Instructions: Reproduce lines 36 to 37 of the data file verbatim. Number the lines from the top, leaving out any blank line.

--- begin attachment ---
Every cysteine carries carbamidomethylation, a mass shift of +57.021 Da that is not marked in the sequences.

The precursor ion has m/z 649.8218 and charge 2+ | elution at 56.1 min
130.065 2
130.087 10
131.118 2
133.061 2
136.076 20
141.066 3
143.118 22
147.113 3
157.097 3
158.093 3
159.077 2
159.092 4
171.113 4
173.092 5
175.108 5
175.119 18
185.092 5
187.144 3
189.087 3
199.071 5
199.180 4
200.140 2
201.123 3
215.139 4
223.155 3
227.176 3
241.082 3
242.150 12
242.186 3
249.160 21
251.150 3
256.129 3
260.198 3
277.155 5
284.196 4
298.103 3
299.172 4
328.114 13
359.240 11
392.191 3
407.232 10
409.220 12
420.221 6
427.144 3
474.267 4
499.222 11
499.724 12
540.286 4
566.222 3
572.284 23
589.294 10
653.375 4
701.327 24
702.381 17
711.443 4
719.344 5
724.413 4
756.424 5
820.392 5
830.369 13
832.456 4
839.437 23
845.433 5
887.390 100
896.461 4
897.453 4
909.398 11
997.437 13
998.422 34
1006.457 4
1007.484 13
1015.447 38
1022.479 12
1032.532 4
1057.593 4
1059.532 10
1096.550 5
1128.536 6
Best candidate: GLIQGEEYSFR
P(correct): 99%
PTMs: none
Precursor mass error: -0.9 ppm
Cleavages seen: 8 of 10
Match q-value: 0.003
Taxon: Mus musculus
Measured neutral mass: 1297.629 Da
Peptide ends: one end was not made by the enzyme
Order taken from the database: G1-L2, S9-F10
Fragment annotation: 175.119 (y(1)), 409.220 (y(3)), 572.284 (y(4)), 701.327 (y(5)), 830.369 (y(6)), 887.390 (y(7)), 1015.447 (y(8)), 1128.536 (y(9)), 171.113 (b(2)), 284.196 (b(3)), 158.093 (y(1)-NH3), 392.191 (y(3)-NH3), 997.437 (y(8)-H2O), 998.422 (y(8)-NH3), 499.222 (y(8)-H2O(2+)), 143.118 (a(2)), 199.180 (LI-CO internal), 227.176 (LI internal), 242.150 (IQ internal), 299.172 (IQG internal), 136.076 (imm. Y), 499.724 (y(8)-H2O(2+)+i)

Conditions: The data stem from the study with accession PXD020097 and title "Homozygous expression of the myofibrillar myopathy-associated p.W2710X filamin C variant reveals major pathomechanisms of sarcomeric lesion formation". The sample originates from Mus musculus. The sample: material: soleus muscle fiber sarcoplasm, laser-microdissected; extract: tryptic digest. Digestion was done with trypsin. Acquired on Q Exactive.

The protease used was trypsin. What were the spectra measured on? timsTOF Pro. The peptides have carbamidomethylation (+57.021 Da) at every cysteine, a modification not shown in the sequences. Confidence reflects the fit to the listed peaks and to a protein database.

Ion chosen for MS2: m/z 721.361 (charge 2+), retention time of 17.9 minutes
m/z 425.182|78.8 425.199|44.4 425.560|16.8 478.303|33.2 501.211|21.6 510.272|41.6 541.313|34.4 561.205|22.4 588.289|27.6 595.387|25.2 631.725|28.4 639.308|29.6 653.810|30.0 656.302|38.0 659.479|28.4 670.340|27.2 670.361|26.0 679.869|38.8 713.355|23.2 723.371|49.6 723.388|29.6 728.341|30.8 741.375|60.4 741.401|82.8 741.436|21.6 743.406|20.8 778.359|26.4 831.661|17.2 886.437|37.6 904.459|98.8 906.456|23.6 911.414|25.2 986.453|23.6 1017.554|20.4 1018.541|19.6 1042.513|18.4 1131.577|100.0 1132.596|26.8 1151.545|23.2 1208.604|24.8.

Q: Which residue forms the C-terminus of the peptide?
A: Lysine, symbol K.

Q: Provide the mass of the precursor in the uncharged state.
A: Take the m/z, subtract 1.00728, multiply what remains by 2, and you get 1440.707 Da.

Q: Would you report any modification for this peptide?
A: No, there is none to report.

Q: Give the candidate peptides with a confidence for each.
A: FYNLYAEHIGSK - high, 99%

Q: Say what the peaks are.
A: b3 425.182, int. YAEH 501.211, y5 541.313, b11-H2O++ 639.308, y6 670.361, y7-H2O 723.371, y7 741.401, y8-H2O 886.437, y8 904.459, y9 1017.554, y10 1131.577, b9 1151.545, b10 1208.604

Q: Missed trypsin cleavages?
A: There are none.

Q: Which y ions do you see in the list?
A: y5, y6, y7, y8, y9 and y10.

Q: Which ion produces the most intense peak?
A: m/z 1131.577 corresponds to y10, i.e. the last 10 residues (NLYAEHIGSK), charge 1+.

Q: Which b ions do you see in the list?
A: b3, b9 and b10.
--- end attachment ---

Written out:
277.155 5
284.196 4